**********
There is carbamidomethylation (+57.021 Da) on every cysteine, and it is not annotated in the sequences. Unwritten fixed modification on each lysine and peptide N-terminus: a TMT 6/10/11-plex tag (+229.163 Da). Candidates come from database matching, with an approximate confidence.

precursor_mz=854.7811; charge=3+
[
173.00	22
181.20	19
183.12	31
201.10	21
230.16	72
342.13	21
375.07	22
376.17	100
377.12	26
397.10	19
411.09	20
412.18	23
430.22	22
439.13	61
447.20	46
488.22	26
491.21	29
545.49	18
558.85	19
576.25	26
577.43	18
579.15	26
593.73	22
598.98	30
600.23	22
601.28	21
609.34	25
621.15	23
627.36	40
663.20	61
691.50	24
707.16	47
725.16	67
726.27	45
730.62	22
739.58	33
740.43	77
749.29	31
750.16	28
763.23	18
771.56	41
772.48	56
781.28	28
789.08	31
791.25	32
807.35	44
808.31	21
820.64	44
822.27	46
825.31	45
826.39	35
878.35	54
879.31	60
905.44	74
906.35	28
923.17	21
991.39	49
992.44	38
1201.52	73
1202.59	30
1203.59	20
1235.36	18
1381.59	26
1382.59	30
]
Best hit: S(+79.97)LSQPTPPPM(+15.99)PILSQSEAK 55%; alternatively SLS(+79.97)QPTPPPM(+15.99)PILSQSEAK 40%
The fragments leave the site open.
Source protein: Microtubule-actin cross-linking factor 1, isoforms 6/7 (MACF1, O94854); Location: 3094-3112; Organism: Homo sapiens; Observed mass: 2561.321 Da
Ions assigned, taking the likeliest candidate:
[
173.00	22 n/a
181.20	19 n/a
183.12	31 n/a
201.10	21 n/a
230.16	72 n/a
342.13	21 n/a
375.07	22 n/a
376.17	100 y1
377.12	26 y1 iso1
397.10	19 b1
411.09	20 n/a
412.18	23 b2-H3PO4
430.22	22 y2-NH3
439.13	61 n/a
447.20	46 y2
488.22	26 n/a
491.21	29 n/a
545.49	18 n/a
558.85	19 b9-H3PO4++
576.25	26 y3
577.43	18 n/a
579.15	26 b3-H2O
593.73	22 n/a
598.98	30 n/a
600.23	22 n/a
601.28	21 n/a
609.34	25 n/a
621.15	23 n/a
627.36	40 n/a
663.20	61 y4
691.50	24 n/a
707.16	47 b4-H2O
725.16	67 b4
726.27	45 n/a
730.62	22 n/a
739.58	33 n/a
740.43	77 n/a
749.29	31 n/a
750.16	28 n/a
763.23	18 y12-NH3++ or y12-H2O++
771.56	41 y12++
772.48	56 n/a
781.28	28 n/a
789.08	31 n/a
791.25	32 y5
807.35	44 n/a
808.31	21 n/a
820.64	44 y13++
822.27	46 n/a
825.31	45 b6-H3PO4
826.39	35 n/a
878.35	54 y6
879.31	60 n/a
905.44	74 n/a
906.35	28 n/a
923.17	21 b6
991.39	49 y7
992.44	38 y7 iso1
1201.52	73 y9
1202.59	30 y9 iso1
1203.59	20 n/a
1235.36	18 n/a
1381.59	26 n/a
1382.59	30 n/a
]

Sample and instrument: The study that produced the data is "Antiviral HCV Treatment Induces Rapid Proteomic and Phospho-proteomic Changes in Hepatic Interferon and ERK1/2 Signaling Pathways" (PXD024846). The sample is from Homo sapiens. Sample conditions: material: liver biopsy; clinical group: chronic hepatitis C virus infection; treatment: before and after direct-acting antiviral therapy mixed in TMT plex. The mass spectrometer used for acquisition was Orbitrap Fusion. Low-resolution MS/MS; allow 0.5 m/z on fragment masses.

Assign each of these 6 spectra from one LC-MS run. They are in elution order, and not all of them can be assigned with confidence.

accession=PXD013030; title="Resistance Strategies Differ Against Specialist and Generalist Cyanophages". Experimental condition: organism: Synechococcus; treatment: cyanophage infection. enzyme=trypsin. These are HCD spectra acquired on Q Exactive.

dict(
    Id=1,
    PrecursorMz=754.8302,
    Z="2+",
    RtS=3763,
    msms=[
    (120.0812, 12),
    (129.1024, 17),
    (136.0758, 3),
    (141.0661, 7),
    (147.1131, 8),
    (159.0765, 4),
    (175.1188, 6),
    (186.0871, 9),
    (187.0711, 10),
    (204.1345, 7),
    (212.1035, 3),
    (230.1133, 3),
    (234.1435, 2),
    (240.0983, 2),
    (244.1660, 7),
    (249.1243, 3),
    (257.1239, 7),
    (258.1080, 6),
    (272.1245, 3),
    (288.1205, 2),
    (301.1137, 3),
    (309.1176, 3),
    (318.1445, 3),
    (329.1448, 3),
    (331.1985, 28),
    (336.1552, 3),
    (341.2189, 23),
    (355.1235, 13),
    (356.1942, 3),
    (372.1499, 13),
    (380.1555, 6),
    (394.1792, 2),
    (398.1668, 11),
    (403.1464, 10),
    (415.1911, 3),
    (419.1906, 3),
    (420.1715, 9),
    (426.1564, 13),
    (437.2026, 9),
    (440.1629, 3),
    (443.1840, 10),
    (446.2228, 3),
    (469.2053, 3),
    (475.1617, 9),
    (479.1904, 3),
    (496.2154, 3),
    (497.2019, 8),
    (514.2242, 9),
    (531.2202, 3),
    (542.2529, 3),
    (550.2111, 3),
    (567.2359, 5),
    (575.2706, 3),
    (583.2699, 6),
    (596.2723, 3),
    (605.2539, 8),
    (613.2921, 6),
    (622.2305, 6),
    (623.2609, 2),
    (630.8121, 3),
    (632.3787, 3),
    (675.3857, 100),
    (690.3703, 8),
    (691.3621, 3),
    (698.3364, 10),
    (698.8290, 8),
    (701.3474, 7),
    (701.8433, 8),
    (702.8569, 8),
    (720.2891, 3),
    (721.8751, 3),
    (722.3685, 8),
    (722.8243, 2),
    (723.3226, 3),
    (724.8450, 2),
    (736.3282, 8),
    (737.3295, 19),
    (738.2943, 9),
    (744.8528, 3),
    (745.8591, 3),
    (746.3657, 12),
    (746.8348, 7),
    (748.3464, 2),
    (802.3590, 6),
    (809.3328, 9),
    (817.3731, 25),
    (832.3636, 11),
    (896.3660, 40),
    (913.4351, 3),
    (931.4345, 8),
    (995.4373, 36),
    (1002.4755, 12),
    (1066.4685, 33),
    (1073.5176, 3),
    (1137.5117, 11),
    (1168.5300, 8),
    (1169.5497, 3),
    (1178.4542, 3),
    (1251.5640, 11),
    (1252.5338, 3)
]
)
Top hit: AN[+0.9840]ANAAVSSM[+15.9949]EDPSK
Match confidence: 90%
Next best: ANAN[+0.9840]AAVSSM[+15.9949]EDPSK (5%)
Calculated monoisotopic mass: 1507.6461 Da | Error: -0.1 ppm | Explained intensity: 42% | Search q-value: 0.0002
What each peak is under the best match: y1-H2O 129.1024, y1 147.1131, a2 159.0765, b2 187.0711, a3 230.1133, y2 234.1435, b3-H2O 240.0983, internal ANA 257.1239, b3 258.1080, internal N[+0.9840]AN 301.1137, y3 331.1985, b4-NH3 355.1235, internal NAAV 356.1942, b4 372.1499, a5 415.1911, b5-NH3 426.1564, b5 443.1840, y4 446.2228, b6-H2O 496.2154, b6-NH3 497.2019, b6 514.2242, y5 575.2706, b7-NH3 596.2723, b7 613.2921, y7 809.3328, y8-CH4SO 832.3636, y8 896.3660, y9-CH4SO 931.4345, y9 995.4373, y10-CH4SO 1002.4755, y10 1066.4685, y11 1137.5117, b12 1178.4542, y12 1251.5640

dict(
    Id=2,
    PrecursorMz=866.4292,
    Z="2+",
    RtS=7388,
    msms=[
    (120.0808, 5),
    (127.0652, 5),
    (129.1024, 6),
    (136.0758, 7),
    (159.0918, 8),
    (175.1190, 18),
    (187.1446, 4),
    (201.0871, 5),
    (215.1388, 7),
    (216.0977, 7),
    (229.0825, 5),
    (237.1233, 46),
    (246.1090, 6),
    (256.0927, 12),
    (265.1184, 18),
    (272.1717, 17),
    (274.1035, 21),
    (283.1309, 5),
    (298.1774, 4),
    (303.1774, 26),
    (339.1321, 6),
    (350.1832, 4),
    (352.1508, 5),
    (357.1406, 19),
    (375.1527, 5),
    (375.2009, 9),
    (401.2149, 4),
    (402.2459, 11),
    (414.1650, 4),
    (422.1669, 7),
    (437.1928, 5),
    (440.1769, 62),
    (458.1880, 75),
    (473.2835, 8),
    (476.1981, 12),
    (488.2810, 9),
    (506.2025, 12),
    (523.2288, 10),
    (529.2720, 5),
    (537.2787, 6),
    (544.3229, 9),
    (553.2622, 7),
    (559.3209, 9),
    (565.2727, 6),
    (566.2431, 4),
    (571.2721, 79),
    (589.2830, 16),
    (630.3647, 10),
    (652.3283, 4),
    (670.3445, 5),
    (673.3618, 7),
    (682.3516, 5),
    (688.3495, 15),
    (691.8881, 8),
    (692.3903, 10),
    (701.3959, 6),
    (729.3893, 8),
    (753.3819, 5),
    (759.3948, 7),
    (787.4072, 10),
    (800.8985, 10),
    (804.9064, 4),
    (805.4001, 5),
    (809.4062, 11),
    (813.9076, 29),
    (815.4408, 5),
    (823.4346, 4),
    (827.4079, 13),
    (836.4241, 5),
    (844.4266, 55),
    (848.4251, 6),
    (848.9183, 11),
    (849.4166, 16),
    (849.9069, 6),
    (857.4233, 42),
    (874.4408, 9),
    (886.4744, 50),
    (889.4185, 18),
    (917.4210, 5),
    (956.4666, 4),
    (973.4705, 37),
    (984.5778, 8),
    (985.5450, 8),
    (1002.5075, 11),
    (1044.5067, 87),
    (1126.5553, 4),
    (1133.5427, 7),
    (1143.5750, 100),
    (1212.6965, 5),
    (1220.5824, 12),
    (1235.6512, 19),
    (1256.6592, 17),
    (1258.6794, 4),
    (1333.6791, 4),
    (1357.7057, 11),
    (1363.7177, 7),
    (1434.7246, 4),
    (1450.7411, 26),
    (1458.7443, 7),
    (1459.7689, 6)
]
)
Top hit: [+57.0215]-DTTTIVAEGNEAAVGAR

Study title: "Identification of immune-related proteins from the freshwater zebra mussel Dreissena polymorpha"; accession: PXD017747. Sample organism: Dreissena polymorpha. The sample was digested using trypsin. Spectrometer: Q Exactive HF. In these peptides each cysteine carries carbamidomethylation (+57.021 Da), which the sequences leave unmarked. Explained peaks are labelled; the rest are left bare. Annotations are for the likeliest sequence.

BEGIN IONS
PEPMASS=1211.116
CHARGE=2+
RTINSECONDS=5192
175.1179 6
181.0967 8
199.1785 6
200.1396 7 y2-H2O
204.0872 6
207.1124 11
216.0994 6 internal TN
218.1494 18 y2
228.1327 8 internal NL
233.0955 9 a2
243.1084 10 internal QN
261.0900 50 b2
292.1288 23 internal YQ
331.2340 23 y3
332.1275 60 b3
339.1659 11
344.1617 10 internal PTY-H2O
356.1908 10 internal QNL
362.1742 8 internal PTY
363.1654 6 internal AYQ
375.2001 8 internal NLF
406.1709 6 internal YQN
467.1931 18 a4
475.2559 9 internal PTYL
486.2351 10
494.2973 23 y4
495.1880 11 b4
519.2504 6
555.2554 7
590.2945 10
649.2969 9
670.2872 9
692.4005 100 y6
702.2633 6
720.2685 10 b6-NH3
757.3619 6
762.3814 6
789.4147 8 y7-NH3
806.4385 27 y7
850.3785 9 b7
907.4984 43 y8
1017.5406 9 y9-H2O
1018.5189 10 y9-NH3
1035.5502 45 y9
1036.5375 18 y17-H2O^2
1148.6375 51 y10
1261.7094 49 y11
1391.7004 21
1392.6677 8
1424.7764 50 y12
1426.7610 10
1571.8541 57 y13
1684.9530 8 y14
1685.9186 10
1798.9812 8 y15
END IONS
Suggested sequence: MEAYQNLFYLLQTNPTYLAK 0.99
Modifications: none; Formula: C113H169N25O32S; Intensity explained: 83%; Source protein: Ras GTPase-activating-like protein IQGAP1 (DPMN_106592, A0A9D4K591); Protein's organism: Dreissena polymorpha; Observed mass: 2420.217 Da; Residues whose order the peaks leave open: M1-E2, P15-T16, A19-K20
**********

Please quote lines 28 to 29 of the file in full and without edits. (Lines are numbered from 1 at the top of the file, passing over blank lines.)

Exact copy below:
600.23	22
601.28	21